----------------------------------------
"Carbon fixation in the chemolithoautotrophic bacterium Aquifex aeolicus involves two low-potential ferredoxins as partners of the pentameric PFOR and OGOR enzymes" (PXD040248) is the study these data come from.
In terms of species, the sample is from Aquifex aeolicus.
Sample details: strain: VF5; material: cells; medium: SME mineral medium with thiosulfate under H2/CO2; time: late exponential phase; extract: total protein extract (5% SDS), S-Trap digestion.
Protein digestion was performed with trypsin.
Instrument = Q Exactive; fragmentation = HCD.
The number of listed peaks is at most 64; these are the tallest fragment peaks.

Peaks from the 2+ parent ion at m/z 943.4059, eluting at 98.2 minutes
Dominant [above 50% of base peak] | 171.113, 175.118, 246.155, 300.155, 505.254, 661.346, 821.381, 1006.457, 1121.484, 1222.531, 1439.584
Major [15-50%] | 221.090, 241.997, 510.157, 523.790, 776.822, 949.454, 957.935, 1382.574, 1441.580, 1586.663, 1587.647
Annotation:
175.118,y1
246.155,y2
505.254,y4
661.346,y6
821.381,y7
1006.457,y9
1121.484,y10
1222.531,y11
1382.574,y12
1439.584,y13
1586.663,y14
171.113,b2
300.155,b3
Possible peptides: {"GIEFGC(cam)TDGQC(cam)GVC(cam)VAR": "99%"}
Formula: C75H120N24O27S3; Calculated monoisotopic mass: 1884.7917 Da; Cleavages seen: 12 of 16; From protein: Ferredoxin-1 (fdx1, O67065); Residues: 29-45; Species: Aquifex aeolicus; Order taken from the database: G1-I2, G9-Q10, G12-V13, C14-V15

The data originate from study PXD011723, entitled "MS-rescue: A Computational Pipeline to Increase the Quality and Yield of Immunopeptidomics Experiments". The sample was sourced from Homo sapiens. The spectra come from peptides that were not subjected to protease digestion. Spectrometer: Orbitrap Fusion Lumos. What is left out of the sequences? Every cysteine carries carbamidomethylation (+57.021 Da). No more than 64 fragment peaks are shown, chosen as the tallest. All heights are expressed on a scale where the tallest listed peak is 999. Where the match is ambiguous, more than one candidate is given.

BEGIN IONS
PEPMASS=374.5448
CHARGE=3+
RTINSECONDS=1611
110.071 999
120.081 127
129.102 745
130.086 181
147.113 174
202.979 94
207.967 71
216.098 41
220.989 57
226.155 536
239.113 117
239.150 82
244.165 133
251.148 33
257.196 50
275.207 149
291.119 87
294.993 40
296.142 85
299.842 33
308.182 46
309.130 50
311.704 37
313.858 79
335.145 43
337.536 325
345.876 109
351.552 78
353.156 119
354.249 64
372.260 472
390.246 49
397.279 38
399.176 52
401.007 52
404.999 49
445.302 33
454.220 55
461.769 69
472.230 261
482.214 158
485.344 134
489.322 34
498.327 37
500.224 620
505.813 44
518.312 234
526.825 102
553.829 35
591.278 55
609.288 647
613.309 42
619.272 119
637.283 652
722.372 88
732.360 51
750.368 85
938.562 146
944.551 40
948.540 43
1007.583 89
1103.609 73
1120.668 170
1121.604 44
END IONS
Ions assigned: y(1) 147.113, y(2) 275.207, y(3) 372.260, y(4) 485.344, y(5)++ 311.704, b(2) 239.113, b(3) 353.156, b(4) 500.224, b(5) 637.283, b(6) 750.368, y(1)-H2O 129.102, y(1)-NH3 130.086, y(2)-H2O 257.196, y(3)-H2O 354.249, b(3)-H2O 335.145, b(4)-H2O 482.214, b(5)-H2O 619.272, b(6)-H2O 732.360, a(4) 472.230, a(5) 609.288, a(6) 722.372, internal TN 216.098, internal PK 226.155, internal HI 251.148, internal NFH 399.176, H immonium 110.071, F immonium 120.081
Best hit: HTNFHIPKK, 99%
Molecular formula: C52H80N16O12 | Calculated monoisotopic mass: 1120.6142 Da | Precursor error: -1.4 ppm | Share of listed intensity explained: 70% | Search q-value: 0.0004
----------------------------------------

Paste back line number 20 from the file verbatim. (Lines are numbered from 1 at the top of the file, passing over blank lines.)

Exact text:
1439.584,y13